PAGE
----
Australia — Tony Abbott has accused the executive secretary of the UN Framework Convention on Climate Change, Christiana Figueres, of talking through her hat for suggesting there was a link between global warming and bushfires.
The head of a United Nations committee on climate change told CNN this week global warming was “absolutely” linked to wildfires and heatwaves.
“Yes there is, absolutely,” Figueres said when asked whether there is a link between climate change and wildfires. “The World Meteorological Organisation has not established a direct link between this wildfire and climate change yet. But what is absolutely clear is the science is telling us that there are increasing heatwaves in Asia, Europe, and Australia; that these will continue; that they will continue in their intensity and in their frequency.”
But asked about the remarks on on radio 3AW on Wednesday, Abbott said: The official in question is talking through her hat.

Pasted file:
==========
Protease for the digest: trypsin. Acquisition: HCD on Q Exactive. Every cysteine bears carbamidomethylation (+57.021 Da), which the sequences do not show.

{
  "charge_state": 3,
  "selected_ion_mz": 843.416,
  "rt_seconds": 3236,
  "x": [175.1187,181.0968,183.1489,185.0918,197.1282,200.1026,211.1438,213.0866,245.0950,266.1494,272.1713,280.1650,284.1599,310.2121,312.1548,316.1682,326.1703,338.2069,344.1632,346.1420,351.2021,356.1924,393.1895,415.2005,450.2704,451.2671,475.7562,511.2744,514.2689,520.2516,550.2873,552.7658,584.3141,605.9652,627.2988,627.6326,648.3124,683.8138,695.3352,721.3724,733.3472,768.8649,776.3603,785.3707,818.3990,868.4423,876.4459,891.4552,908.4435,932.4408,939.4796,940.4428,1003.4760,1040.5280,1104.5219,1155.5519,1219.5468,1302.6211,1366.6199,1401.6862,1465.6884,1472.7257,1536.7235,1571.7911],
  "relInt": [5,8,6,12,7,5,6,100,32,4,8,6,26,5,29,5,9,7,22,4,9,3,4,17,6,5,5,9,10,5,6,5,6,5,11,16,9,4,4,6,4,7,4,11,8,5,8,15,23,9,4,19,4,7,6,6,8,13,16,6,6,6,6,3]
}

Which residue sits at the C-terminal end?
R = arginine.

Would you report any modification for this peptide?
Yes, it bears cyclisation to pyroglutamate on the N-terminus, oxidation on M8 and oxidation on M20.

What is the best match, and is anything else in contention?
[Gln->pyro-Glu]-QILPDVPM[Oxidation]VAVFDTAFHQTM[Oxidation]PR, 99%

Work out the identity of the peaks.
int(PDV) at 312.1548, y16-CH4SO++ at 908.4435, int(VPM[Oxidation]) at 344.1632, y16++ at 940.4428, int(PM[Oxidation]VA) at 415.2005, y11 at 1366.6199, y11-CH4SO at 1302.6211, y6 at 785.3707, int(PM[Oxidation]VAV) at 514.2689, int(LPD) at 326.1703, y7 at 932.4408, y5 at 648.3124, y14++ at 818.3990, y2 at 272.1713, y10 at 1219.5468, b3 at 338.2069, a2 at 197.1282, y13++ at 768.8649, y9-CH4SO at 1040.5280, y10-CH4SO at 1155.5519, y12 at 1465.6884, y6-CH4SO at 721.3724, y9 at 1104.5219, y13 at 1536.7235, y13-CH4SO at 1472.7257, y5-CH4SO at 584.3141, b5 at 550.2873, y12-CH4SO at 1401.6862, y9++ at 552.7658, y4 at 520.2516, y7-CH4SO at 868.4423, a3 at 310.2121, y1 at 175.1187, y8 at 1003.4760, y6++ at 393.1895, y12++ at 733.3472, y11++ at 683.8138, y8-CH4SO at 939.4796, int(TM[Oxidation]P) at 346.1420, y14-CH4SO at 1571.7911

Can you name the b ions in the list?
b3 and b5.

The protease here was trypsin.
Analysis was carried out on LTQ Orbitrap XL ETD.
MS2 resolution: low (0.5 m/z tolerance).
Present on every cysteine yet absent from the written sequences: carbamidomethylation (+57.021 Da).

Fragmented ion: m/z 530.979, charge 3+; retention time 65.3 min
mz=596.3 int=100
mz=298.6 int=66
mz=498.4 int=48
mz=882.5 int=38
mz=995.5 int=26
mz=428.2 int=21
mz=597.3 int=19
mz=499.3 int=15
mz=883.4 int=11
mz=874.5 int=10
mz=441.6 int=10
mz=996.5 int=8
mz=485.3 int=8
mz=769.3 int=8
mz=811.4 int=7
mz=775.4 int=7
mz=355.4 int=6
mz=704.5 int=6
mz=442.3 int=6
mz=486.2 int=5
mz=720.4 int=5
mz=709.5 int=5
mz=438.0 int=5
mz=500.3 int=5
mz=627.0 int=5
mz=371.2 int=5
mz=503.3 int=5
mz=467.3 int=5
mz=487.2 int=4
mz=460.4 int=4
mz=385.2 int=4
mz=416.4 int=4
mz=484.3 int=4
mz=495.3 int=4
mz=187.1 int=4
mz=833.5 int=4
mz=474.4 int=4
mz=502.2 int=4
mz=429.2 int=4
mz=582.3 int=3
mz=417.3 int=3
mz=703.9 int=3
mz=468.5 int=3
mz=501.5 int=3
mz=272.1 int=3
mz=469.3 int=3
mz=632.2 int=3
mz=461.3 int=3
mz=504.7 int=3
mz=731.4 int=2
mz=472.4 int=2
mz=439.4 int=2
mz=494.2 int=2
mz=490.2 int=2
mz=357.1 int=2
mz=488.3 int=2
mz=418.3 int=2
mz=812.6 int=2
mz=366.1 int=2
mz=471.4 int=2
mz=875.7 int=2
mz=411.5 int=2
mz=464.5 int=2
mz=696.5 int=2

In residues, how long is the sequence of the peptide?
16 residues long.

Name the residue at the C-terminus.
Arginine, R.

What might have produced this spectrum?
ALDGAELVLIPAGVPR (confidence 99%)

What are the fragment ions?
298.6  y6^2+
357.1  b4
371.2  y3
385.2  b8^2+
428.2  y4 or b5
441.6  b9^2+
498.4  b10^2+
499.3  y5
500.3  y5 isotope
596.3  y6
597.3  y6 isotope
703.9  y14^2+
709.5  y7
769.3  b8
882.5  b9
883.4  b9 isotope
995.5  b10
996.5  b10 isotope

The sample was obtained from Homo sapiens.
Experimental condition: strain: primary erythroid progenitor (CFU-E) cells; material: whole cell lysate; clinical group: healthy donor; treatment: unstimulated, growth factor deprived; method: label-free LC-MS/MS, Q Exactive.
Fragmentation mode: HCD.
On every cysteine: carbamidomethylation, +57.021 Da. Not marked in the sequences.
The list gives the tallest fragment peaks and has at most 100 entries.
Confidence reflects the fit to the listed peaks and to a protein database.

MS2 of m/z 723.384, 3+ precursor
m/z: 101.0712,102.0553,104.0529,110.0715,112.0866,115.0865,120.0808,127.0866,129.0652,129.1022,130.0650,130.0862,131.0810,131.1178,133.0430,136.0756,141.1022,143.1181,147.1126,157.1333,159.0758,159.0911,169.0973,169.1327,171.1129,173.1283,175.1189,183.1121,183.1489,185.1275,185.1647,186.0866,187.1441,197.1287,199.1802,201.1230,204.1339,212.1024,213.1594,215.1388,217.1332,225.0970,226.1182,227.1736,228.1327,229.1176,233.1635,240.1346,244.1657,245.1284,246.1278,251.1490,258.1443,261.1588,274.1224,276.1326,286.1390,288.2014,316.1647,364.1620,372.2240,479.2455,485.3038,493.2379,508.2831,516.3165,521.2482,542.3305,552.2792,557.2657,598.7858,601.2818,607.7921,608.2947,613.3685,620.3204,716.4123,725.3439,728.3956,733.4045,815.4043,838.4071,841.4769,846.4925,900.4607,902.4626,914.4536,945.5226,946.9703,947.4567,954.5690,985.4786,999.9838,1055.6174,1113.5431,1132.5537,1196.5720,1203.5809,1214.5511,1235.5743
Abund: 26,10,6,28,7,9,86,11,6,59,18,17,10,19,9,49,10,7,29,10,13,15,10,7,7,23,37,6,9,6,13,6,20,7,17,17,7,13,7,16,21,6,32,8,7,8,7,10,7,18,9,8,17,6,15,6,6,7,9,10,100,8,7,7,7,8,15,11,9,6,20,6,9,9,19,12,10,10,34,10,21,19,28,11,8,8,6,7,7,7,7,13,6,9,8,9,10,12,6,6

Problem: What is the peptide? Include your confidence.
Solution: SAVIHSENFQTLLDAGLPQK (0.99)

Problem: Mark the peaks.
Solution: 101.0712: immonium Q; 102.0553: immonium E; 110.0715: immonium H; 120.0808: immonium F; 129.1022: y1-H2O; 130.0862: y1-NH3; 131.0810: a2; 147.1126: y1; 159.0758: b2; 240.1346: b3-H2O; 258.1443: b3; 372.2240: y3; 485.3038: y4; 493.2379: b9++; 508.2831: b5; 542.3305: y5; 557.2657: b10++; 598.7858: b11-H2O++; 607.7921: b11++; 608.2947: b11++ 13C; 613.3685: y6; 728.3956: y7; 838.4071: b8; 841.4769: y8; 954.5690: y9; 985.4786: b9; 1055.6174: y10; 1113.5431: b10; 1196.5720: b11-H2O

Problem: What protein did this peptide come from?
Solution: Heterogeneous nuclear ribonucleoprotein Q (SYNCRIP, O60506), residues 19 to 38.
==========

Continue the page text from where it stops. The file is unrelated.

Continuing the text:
Abbott said Australia had suffered terrible fires throughout its history.
Fire is part of the Australian experience it has been since humans were on this continent, he said.
Climate change is real but these fires are certainly not a function of climate change, they are just a function of life.
Many Australian studies support the idea that climate change increases the likelihood of the conditions that pose the greatest risk for fire.
In its 2011 report The Critical Decade, the recently abolished climate commission discussed the link between climate change and increased bushfire risk.
Extreme events that are closely related to temperature are also showing changes consistent with what is expected, it said. The intensity and seasonality of large bushfires in south-east Australia appears to be changing, with climate change a possible contributing factor.
Leaks of the second report of the Intergovernmental Panel on Climate Change (IPCC) to be released next year warn that Australias very high and extreme fire danger days will increase by up to 30% by 2020, and up to 100% by 2050.
A 2007 study, commissioned by the Climate Institute from the Bushfire Co-operative Research Centre, the Australian Bureau of Meteorology and CSIRO Marine and Atmospheric Research, found a general trend towards more fire weather over the past 30 years, due both to natural variation and human-induced climate change.